The worst part about being a writer is telling people that you’re a writer AND that you work two jobs and you are, currently, thirty-two and living with roommates, car-less, and that you have no real 401K or retirement plan to speak of. It is the constant struggle of all writers to justify calling themselves a writer. It is like a construction worker calling himself a construction worker yet working at a diner and driving a bus. In his heart, he knows what he wants to do with his life. But the practical needs for food, shelter, and the proper American amount of stuff result in working and doing things you’d rather not do in order to facilitate the waiting game until you can do what you want to do.
Writing takes time. And it takes multiple drafts. There are plenty of wrong ways to write, and an unending list of right-ways to do it. In the interests of trying to spark a creative conversation (and avoid all that CHEERY Haiti news) I thought I would detail my revision of a draft, and the three major changes that I’ve worked into it. If you don’t read novels, or don’t know what a Fray-Tag Diagram is, you are welcome to go ahead and sit this one out. I promise I’ll make some Sarah Palin jokes the next time around.
So, first, let me toss out what the draft is about. It is about a group of people who are dealing with the future of information sharing. That is the quick and dirty of it. What I was going for with this novel (I hate calling it that) is the chronicling of the active progression of the Internet. What is going to happen to us in ten or twenty years? What I wanted to make clear is that humanity will be the ones who will turn the Internet into some horrible monster, not the other way around.
My first instinct was to not make my main point I was trying to make the driving force of the book. I wanted to highlight a family and how they struggle through a transition. That was my goal. I soon realized that the family members were all jerks, and I didn’t really care about them. They were jerks despite the problem (the developing internet), not because of it. In the first draft, I was trying to show how the Internet had changed this family into horrible people. Instead, I was simply showing how they were horrible people. I stopped fighting what I wanted to do in the book and just let the family characters do what they wanted. It worked, in the sense that it was easier to write. I enjoy writing about self-destructive people. I think it is interesting to see that moment when they stop being self-destructive and instead try and be positive and productive. The change is beautiful, and it is one I appreciate when I read novels. Trying to show that change is the hard part.
Second, I needed a miracle. Every novel that I’ve loved has a miracle in it, something happens that the main character can’t explain and it makes the book more interesting. I’m not talking about the “Hand of God” here. I am not interested in a miracle giving the main characters the revelation they need to turn the corner and make their lives whole. I want the characters to do that by themselves. But I do want a strange and unexplainable event to occur that causes the main characters to question the rules of the universe. That is the fun stuff. A good example of this is Catch 22. Unexplainable and down-right impossible events happen in that book every few pages, and the book is better because of it. Slaughter House Five has the same sort of strangeness, with a different result. Without the strangeness of the Alien abduction/time travel weirdness, Slaughter House Five is just another war novel. I needed that same sort of miracle, that strange something that would make the reader keep flipping aimlessly to see if I explain it, which of course I won’t do. In my first draft, I had a young boy toss himself from a seven story building into a “rescue pad”, which is one of those inflatable thingies that rescue teams use when someone is going to commit suicide or when people are jumping from fire-filled buildings. When I wrote it, I knew it made no sense. I mean, has anyone even seen one of those things before? I made it up from that Lethal Weapon scene and I was going to try and slip it past my reader. Upon revision, it makes more sense literary-wise for the boy to drop and survive the fall “somehow”. The boy jumps and is completely and utterly unharmed. How? Well, that’s it. No one knows, and that helps drive the book. Which would bother you more? Jumping from a building and surviving because you landed in swimming pool? Or jumping from a building and surviving because you have no idea? The second one, obviously. It would make you question everything you believed about the universe, and that is good reading. No, it doesn’t make sense. Novels don’t have to. The story-telling has to be logical and make sense. The story doesn’t have to make any sense at all. You read Alice in Wonderland, right? My case is resting.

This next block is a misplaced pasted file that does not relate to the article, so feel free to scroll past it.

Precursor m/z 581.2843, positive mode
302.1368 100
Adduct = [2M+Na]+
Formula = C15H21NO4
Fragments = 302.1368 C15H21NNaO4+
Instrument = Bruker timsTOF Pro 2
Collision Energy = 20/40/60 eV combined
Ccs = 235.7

Third, I had to get over my desire to write a short novel. I added characters where I was supposed to have been cutting characters out. I added long plot threads where I was supposed to make plot threads shorter. You never know what a book is going to do until after you write it. The revision is where the real work happens, and I had to commit myself to working on the damn thing until the damn thing was done. Currently, it is clocking at 380 pages and I know it will be the full four hundred pages before I am finished. The funny thing is that I’ve read and enjoyed novels longer than that, and I don’t know why I feel bad about making readers read my 400 pages when I’ve read plenty of other people’s 400 pages. And I don’t know why I feel guilty about writing about the process of writing when I could be, you know, writing. But, I think “Writer’s Guilt” will have to wait for another blog post.